• It is also an empirical fact that post-war boom in academia, in both skills training and scientific investment against the cold war, made these institutions flush with money. Since they were seen as largely traditional institutions, rent-seeking trends among administration was not predominant at first as they are now, and these institutions could count on state largess and tolerance of highly dissenting opinions in fields that were cheap to maintain (i.e., fields and posts didn’t require must research cost outside of the investment in professors’ salaries, which were marginal compared to research labs expenses, but also didn’t bring in a lot of outside investment).
  • It is also an empirical fact that in the 1990s, the pressure to increase college enrollments and make campuses more competitive increased rent-seeking among non-faculty portions of the university. One sees this in the explosion of administration and building projects in US and UK universities for this point.
  • This has meant, however, there is more pressure to cut those fields that are not professional-training grounds and not fund empirical research in fields.
  • One of the things that I don’t hear leftists talk about that much is that one of the reasons left theory is so popular in academia–beyond the fact that it is a good place for cranks to hide and get a measure of legitimacy– it doesn’t cost much to produce theory. It’s easy to a get TA or post-doc to think. Fieldwork and empirical data require capital. The reason there is more theory divorced from empirical reality in left-wing circles is not just bad faith academics, but also that there is little funding incentive for empirical research in these fields outside of education, medicine,  and other functions that are DIRECTLY tied to the state.
  • If you are a Ph.D. in some form of left theory that is driven primarily by the humanities or media studies, please forgive me for treating you with suspicion. I think getting credentials in phrenology was also suspect. The incentives aren’t there in contemporary academia for you do high-grade empirical research and the research program has largely degenerated in Lakato’s sense of the research program thas no longer has theoretical or empirical consensus.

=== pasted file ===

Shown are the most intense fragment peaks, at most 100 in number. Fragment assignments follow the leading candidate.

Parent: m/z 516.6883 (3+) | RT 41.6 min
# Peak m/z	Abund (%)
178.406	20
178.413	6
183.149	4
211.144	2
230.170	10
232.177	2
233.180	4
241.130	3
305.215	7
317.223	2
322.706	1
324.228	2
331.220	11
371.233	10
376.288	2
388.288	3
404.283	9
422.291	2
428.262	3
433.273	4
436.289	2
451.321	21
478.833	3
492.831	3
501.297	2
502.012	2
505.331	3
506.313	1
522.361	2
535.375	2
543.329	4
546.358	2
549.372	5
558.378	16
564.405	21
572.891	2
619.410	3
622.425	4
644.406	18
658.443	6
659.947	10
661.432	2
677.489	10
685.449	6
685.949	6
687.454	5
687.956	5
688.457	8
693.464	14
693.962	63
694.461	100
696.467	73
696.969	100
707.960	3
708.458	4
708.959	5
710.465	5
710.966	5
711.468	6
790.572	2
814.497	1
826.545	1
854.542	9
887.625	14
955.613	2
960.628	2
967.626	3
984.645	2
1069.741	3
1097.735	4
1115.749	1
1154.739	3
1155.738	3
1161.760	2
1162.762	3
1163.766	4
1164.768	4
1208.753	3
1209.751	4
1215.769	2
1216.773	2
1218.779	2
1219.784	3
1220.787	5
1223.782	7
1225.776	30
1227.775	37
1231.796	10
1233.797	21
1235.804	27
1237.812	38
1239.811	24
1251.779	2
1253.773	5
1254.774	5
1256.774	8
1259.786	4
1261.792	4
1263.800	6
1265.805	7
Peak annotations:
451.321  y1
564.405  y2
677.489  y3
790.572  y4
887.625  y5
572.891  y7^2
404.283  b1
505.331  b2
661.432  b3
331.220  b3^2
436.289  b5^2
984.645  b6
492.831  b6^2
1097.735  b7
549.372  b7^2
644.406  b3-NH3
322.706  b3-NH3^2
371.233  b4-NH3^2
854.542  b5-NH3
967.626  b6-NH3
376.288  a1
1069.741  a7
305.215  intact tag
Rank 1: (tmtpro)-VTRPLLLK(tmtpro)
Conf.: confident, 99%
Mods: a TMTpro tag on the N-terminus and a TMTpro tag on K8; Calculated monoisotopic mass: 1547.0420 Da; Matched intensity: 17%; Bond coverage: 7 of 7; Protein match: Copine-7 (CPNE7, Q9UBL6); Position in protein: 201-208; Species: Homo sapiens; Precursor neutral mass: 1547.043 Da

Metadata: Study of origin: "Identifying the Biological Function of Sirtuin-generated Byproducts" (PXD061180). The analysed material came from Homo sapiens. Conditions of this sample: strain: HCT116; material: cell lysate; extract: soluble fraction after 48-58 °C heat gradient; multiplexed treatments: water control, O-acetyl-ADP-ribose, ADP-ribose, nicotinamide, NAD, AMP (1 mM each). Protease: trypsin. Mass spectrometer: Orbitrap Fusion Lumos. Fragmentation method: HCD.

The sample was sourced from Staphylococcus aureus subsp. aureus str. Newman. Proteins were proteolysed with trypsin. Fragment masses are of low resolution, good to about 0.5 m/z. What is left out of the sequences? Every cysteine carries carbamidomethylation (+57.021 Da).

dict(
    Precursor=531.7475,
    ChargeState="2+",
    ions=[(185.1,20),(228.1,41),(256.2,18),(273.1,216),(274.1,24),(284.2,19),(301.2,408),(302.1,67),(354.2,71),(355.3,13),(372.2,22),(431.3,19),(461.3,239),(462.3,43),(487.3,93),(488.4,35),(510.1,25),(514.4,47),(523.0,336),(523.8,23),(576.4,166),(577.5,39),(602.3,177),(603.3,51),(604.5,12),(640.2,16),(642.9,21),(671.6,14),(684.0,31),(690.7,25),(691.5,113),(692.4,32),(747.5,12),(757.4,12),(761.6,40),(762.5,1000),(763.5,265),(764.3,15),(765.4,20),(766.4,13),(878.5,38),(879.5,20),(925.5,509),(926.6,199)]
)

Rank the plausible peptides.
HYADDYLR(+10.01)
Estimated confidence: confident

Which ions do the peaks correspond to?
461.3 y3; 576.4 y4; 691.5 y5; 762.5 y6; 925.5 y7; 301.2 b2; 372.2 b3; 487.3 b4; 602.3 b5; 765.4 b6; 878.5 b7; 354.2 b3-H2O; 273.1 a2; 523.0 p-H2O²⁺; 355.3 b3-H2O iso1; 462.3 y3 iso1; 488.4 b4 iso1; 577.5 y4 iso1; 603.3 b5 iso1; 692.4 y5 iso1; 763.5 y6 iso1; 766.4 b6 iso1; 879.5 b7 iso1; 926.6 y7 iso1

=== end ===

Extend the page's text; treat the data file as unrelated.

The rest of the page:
• Capitalists often do much better work on organizational intelligence than even pure academics do because it matters to them for survival. In areas like this, the left would do well to ACTUALLY READ the unsexy literature even if pair it with and inform their theory. So often much managerial work on organizing is miles ahead of left academic political work on the same.
  • This is not to say those studies are not mired in ideology or even self-consistent; however, if one is a critical reader one can find better empirical data from such work that is used in most left theory as well as better use of the raw data from psychological studies.
  • What capitalists (business analysts) don’t do well is historical analysis because there is not a good immediate profit incentive in understanding long-term trends and origins. There is no time preference incentive to do so.
  • This means that for the left theorists to work on NOT maintaining an institutional disadvantage for its organizing, they must rethink their relationship to academia and be far more willing to use empirical data from industry fields and pair that with its historical and economic analysis more skillfully. PhDs in academia, particularly in the humanities or softer social sciences, have little incentive to do this because of the current systemic limitations in funding as well as the way papers must be produced fairly quickly to maintain one’s career, and one can’t blame them for it.